**For those of you who are interested, Mycol will be co-teaching an Ethnobotanical Intensive at The Hostel in The Forest, Oct. 6-8 2017. For more info, please visit: http://www.foresthostel.com
|Mycol Stevens smack dab in his element|
If you ever get the chance to go for a hike with mushroom and native plant guru Mycol Stevens, do it!** I was lucky enough to have the opportunity this past Saturday, taking part in his local mushroom and plant walk/info session in St. Augustine.
We dined on wildcrafted sautéed chicken of the woods mushrooms, muscadine grapes, passion fruit, ximenia, cattail, bidens alba and beauty berries. We sipped on cold brewed sumac tea. Those brave enough tasted saw palmetto berries--known to taste of old cheese steeped in tobacco water--and nibbled on reishi. For prostate health, saw palmetto is a great aid, so be lucky that stuff comes in easy to swallow capsules today!
There's a Native American saying that the medicine we need grows right outside our front door. Our bodies call the plants and fungi to us and they kindly respond, taking root around our lives. The importance of being able to recognize these allies is crucial. Otherwise, they go unnoticed and we spend precious resources like our time and money on drugs and doctors, when in certain instances, we can be proactive and help ourselves to prevent and treat disease.
Take it one step further and these plant helpers can be labeled as weeds and nuisances getting squirted with carcinogenic herbicides like Roundup. In turn, we do, too. We are all part of a big web and if one part is being squirted with poison, it is only a matter of time before it trickles down into us. Fortunately, we are growing hip to this reality. I recently read that in the state of California, all bottles of Roundup can be returned to any carrier store for a full refund (without receipt) because of their now-acknowledged toxicity. Progress!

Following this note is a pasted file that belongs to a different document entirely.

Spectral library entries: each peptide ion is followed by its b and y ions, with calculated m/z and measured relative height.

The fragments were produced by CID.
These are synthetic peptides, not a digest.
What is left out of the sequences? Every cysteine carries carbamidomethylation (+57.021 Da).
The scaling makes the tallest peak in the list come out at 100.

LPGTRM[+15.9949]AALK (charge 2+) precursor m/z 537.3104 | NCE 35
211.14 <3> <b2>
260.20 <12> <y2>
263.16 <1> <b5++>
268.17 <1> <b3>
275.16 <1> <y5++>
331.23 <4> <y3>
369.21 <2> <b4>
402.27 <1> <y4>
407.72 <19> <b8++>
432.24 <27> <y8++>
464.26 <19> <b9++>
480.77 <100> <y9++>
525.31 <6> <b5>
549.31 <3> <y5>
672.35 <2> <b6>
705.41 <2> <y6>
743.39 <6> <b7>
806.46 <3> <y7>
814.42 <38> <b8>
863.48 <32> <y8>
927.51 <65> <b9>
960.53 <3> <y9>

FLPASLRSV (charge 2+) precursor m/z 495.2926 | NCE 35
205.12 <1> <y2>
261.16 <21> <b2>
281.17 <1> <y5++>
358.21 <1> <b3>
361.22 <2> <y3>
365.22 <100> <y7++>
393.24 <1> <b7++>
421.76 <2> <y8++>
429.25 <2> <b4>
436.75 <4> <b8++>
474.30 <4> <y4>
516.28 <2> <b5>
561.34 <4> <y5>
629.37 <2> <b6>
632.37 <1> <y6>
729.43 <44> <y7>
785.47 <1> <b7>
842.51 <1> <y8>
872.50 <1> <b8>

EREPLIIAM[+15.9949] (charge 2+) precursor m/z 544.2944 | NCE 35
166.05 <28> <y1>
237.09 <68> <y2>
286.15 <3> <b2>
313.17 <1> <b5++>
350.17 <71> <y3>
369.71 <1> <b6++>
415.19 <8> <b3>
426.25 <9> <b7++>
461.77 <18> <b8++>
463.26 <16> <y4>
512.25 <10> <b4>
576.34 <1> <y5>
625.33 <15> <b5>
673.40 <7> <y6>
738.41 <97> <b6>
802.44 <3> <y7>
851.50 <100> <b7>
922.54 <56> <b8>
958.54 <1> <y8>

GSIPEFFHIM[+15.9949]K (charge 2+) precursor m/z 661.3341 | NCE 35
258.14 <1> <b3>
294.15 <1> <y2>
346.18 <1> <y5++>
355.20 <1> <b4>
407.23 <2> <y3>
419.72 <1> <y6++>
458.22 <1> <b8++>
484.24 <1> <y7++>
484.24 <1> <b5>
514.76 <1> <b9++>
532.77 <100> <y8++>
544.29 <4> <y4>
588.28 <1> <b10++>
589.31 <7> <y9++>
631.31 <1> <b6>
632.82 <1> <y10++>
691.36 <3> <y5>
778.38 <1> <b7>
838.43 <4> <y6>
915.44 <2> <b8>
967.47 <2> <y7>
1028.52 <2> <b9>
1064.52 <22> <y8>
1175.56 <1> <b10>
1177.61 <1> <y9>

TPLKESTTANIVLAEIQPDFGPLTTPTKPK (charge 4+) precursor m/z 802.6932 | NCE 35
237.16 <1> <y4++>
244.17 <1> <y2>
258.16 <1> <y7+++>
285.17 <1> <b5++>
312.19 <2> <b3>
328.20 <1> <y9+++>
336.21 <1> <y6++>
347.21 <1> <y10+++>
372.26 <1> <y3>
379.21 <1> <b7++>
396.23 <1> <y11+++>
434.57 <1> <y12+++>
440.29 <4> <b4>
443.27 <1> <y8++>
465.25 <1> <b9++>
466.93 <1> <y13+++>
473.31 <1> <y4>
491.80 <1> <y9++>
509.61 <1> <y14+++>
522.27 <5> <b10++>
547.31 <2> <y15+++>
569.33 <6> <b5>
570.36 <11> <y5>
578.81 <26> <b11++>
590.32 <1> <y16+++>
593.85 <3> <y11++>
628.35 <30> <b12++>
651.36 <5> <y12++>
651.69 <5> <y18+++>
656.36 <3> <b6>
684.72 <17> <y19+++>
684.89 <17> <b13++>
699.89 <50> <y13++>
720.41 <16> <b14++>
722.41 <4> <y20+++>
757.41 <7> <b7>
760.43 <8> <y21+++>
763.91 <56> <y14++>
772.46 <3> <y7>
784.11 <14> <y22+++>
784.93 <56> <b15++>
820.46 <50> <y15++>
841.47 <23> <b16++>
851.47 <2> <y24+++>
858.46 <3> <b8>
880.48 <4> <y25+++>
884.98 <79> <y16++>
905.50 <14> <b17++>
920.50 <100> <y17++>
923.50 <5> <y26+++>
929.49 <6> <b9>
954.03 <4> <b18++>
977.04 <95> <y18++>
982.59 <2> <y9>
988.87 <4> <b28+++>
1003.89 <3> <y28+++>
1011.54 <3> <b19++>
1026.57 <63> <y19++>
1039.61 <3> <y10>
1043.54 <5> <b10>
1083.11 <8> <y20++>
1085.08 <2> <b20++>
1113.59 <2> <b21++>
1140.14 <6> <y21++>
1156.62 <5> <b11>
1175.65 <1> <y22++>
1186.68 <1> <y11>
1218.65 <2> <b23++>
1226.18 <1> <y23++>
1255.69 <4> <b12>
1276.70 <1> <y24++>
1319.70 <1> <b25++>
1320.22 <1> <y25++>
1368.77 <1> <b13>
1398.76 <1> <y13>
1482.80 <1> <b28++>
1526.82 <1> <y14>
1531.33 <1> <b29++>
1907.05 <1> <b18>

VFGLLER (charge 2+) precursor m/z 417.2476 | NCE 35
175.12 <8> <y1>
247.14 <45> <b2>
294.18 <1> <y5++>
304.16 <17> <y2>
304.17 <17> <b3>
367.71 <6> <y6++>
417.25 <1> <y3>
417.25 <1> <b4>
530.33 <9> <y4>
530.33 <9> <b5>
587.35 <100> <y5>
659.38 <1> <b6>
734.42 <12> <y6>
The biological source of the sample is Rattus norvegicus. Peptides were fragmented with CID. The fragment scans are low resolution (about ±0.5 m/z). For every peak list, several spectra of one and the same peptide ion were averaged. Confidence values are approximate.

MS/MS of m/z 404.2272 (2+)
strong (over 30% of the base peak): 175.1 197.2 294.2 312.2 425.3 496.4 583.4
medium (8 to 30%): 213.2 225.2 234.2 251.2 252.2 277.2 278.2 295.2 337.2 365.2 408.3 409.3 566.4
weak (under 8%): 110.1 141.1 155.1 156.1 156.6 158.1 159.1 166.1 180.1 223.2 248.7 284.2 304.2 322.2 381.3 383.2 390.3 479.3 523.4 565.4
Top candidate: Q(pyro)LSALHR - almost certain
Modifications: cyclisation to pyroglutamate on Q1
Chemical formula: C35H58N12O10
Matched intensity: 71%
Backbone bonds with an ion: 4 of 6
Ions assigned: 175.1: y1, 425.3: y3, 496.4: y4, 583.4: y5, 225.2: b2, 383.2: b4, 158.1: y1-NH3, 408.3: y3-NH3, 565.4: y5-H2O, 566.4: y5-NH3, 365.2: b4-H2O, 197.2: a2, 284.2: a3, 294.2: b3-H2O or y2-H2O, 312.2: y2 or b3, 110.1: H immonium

Towards the end of the talk, as we stood around a patchwork space of green, Mycol got quiet. We observed the layers of life at our feet. A native metallic-green sweat bee dusted its legs on a flower, a tiny orange and black butterfly paused on a palm frond, we picked fragrant leaves and rubbed them between our fingers. We were sweaty and our minds were overflowing and we were in awe. Mycol told us that this is the kind of native life that gets sprayed along the sides of the highway. To really see it, to appreciate it,
"you got to slow down," he said.